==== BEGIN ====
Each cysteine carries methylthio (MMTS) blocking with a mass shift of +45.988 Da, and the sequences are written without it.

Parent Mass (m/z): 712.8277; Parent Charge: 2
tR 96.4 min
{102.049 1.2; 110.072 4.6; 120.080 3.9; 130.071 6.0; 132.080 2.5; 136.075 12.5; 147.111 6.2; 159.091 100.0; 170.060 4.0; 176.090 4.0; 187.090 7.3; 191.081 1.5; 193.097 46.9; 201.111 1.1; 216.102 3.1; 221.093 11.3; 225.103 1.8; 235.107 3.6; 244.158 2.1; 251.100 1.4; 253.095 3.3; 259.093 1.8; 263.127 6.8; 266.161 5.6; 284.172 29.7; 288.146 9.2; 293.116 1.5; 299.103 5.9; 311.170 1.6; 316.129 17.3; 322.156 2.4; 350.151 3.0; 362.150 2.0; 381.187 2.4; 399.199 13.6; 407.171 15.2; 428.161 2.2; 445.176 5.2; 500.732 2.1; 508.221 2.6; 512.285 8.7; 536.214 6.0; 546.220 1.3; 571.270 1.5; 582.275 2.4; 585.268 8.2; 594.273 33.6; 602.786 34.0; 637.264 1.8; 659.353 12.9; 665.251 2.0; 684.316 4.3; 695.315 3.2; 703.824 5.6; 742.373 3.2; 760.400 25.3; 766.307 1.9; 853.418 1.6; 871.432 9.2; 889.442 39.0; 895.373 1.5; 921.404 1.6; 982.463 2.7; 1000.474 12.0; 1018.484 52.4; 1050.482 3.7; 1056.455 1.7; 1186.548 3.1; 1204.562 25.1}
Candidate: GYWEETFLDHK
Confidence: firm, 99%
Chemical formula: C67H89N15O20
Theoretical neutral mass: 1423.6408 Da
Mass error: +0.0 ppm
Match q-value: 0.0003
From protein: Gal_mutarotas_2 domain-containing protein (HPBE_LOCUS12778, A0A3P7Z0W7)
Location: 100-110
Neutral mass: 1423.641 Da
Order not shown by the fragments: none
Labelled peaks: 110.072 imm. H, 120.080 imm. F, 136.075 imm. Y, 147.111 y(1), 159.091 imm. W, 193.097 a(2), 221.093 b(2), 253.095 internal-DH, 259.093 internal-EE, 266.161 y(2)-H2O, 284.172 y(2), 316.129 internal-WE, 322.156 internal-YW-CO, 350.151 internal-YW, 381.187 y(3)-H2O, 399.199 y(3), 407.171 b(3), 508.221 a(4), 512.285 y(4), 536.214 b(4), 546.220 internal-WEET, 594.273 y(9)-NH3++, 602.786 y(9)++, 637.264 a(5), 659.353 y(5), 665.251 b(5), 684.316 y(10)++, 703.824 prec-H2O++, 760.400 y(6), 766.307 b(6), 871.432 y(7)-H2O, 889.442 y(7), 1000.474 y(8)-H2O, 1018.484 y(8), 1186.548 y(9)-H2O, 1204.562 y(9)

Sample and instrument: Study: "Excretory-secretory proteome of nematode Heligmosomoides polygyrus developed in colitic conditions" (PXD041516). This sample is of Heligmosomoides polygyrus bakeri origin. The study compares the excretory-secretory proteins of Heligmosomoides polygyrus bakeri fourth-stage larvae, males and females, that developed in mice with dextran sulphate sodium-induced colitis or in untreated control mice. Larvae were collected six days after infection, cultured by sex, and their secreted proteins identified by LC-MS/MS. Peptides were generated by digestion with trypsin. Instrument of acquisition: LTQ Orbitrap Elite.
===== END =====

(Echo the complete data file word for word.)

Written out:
Each cysteine carries methylthio (MMTS) blocking with a mass shift of +45.988 Da, and the sequences are written without it.

Parent Mass (m/z): 712.8277; Parent Charge: 2
tR 96.4 min
{102.049 1.2; 110.072 4.6; 120.080 3.9; 130.071 6.0; 132.080 2.5; 136.075 12.5; 147.111 6.2; 159.091 100.0; 170.060 4.0; 176.090 4.0; 187.090 7.3; 191.081 1.5; 193.097 46.9; 201.111 1.1; 216.102 3.1; 221.093 11.3; 225.103 1.8; 235.107 3.6; 244.158 2.1; 251.100 1.4; 253.095 3.3; 259.093 1.8; 263.127 6.8; 266.161 5.6; 284.172 29.7; 288.146 9.2; 293.116 1.5; 299.103 5.9; 311.170 1.6; 316.129 17.3; 322.156 2.4; 350.151 3.0; 362.150 2.0; 381.187 2.4; 399.199 13.6; 407.171 15.2; 428.161 2.2; 445.176 5.2; 500.732 2.1; 508.221 2.6; 512.285 8.7; 536.214 6.0; 546.220 1.3; 571.270 1.5; 582.275 2.4; 585.268 8.2; 594.273 33.6; 602.786 34.0; 637.264 1.8; 659.353 12.9; 665.251 2.0; 684.316 4.3; 695.315 3.2; 703.824 5.6; 742.373 3.2; 760.400 25.3; 766.307 1.9; 853.418 1.6; 871.432 9.2; 889.442 39.0; 895.373 1.5; 921.404 1.6; 982.463 2.7; 1000.474 12.0; 1018.484 52.4; 1050.482 3.7; 1056.455 1.7; 1186.548 3.1; 1204.562 25.1}
Candidate: GYWEETFLDHK
Confidence: firm, 99%
Chemical formula: C67H89N15O20
Theoretical neutral mass: 1423.6408 Da
Mass error: +0.0 ppm
Match q-value: 0.0003
From protein: Gal_mutarotas_2 domain-containing protein (HPBE_LOCUS12778, A0A3P7Z0W7)
Location: 100-110
Neutral mass: 1423.641 Da
Order not shown by the fragments: none
Labelled peaks: 110.072 imm. H, 120.080 imm. F, 136.075 imm. Y, 147.111 y(1), 159.091 imm. W, 193.097 a(2), 221.093 b(2), 253.095 internal-DH, 259.093 internal-EE, 266.161 y(2)-H2O, 284.172 y(2), 316.129 internal-WE, 322.156 internal-YW-CO, 350.151 internal-YW, 381.187 y(3)-H2O, 399.199 y(3), 407.171 b(3), 508.221 a(4), 512.285 y(4), 536.214 b(4), 546.220 internal-WEET, 594.273 y(9)-NH3++, 602.786 y(9)++, 637.264 a(5), 659.353 y(5), 665.251 b(5), 684.316 y(10)++, 703.824 prec-H2O++, 760.400 y(6), 766.307 b(6), 871.432 y(7)-H2O, 889.442 y(7), 1000.474 y(8)-H2O, 1018.484 y(8), 1186.548 y(9)-H2O, 1204.562 y(9)

Sample and instrument: Study: "Excretory-secretory proteome of nematode Heligmosomoides polygyrus developed in colitic conditions" (PXD041516). This sample is of Heligmosomoides polygyrus bakeri origin. The study compares the excretory-secretory proteins of Heligmosomoides polygyrus bakeri fourth-stage larvae, males and females, that developed in mice with dextran sulphate sodium-induced colitis or in untreated control mice. Larvae were collected six days after infection, cultured by sex, and their secreted proteins identified by LC-MS/MS. Peptides were generated by digestion with trypsin. Instrument of acquisition: LTQ Orbitrap Elite.